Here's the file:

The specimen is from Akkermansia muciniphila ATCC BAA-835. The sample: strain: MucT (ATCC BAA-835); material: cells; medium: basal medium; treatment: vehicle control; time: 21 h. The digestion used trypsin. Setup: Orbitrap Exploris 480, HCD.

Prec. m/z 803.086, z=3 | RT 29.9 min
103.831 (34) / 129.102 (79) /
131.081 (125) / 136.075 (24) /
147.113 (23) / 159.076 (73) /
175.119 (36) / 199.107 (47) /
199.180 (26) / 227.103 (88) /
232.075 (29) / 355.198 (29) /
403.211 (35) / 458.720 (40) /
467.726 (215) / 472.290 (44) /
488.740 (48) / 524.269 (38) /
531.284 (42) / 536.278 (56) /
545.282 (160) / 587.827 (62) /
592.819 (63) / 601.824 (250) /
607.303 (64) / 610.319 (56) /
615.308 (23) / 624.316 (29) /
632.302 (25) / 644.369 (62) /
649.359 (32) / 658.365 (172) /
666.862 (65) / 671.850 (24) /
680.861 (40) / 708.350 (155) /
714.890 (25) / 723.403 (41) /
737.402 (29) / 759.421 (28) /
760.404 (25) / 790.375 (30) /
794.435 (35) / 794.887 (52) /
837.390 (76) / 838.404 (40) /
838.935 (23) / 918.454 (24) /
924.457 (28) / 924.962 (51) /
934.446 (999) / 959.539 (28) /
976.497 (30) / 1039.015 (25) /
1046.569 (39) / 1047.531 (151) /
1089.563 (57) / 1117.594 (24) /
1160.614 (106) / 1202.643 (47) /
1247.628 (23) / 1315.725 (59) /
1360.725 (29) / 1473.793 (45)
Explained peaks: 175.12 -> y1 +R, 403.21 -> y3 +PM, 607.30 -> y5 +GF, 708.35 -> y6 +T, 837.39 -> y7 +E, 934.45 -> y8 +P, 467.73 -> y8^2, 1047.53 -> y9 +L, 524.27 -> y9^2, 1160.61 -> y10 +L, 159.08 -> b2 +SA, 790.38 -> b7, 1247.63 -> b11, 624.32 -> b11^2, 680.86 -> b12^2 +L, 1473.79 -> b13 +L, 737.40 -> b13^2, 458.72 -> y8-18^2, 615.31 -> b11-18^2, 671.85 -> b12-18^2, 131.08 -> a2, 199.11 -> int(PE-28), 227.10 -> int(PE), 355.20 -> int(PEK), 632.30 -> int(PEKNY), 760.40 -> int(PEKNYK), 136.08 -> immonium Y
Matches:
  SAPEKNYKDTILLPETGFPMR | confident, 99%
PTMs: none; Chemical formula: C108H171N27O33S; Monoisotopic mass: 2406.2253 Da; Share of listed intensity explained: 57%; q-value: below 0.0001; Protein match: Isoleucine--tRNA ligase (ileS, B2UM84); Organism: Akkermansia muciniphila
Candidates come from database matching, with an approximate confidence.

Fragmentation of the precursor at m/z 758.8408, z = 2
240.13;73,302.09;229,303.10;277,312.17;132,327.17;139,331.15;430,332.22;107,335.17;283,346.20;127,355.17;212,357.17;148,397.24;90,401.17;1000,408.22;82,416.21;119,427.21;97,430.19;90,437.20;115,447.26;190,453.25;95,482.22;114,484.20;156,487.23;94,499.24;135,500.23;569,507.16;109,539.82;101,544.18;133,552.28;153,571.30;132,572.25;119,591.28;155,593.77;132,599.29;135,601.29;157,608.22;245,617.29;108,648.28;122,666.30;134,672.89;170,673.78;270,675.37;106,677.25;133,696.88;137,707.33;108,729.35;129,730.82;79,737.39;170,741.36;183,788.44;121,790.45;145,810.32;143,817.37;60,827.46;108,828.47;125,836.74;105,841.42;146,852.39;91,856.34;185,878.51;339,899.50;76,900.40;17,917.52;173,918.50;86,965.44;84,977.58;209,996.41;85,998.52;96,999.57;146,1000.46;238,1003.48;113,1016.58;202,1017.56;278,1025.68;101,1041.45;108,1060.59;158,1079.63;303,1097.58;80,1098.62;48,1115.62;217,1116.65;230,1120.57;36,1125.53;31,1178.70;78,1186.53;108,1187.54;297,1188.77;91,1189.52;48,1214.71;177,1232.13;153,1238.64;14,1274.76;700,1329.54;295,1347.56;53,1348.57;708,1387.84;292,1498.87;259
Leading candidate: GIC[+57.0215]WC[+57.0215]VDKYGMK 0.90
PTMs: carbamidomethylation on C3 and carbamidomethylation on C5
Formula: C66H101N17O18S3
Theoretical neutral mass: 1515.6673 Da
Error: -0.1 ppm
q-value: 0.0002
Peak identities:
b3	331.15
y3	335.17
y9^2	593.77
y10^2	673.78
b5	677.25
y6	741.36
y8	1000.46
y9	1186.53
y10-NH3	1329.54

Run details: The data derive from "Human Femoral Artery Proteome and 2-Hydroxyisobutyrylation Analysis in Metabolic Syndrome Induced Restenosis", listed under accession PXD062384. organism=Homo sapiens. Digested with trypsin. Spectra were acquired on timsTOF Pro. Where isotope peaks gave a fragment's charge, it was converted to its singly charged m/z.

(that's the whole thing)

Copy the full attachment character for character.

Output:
The specimen is from Akkermansia muciniphila ATCC BAA-835. The sample: strain: MucT (ATCC BAA-835); material: cells; medium: basal medium; treatment: vehicle control; time: 21 h. The digestion used trypsin. Setup: Orbitrap Exploris 480, HCD.

Prec. m/z 803.086, z=3 | RT 29.9 min
103.831 (34) / 129.102 (79) /
131.081 (125) / 136.075 (24) /
147.113 (23) / 159.076 (73) /
175.119 (36) / 199.107 (47) /
199.180 (26) / 227.103 (88) /
232.075 (29) / 355.198 (29) /
403.211 (35) / 458.720 (40) /
467.726 (215) / 472.290 (44) /
488.740 (48) / 524.269 (38) /
531.284 (42) / 536.278 (56) /
545.282 (160) / 587.827 (62) /
592.819 (63) / 601.824 (250) /
607.303 (64) / 610.319 (56) /
615.308 (23) / 624.316 (29) /
632.302 (25) / 644.369 (62) /
649.359 (32) / 658.365 (172) /
666.862 (65) / 671.850 (24) /
680.861 (40) / 708.350 (155) /
714.890 (25) / 723.403 (41) /
737.402 (29) / 759.421 (28) /
760.404 (25) / 790.375 (30) /
794.435 (35) / 794.887 (52) /
837.390 (76) / 838.404 (40) /
838.935 (23) / 918.454 (24) /
924.457 (28) / 924.962 (51) /
934.446 (999) / 959.539 (28) /
976.497 (30) / 1039.015 (25) /
1046.569 (39) / 1047.531 (151) /
1089.563 (57) / 1117.594 (24) /
1160.614 (106) / 1202.643 (47) /
1247.628 (23) / 1315.725 (59) /
1360.725 (29) / 1473.793 (45)
Explained peaks: 175.12 -> y1 +R, 403.21 -> y3 +PM, 607.30 -> y5 +GF, 708.35 -> y6 +T, 837.39 -> y7 +E, 934.45 -> y8 +P, 467.73 -> y8^2, 1047.53 -> y9 +L, 524.27 -> y9^2, 1160.61 -> y10 +L, 159.08 -> b2 +SA, 790.38 -> b7, 1247.63 -> b11, 624.32 -> b11^2, 680.86 -> b12^2 +L, 1473.79 -> b13 +L, 737.40 -> b13^2, 458.72 -> y8-18^2, 615.31 -> b11-18^2, 671.85 -> b12-18^2, 131.08 -> a2, 199.11 -> int(PE-28), 227.10 -> int(PE), 355.20 -> int(PEK), 632.30 -> int(PEKNY), 760.40 -> int(PEKNYK), 136.08 -> immonium Y
Matches:
  SAPEKNYKDTILLPETGFPMR | confident, 99%
PTMs: none; Chemical formula: C108H171N27O33S; Monoisotopic mass: 2406.2253 Da; Share of listed intensity explained: 57%; q-value: below 0.0001; Protein match: Isoleucine--tRNA ligase (ileS, B2UM84); Organism: Akkermansia muciniphila
Candidates come from database matching, with an approximate confidence.

Fragmentation of the precursor at m/z 758.8408, z = 2
240.13;73,302.09;229,303.10;277,312.17;132,327.17;139,331.15;430,332.22;107,335.17;283,346.20;127,355.17;212,357.17;148,397.24;90,401.17;1000,408.22;82,416.21;119,427.21;97,430.19;90,437.20;115,447.26;190,453.25;95,482.22;114,484.20;156,487.23;94,499.24;135,500.23;569,507.16;109,539.82;101,544.18;133,552.28;153,571.30;132,572.25;119,591.28;155,593.77;132,599.29;135,601.29;157,608.22;245,617.29;108,648.28;122,666.30;134,672.89;170,673.78;270,675.37;106,677.25;133,696.88;137,707.33;108,729.35;129,730.82;79,737.39;170,741.36;183,788.44;121,790.45;145,810.32;143,817.37;60,827.46;108,828.47;125,836.74;105,841.42;146,852.39;91,856.34;185,878.51;339,899.50;76,900.40;17,917.52;173,918.50;86,965.44;84,977.58;209,996.41;85,998.52;96,999.57;146,1000.46;238,1003.48;113,1016.58;202,1017.56;278,1025.68;101,1041.45;108,1060.59;158,1079.63;303,1097.58;80,1098.62;48,1115.62;217,1116.65;230,1120.57;36,1125.53;31,1178.70;78,1186.53;108,1187.54;297,1188.77;91,1189.52;48,1214.71;177,1232.13;153,1238.64;14,1274.76;700,1329.54;295,1347.56;53,1348.57;708,1387.84;292,1498.87;259
Leading candidate: GIC[+57.0215]WC[+57.0215]VDKYGMK 0.90
PTMs: carbamidomethylation on C3 and carbamidomethylation on C5
Formula: C66H101N17O18S3
Theoretical neutral mass: 1515.6673 Da
Error: -0.1 ppm
q-value: 0.0002
Peak identities:
b3	331.15
y3	335.17
y9^2	593.77
y10^2	673.78
b5	677.25
y6	741.36
y8	1000.46
y9	1186.53
y10-NH3	1329.54

Run details: The data derive from "Human Femoral Artery Proteome and 2-Hydroxyisobutyrylation Analysis in Metabolic Syndrome Induced Restenosis", listed under accession PXD062384. organism=Homo sapiens. Digested with trypsin. Spectra were acquired on timsTOF Pro. Where isotope peaks gave a fragment's charge, it was converted to its singly charged m/z.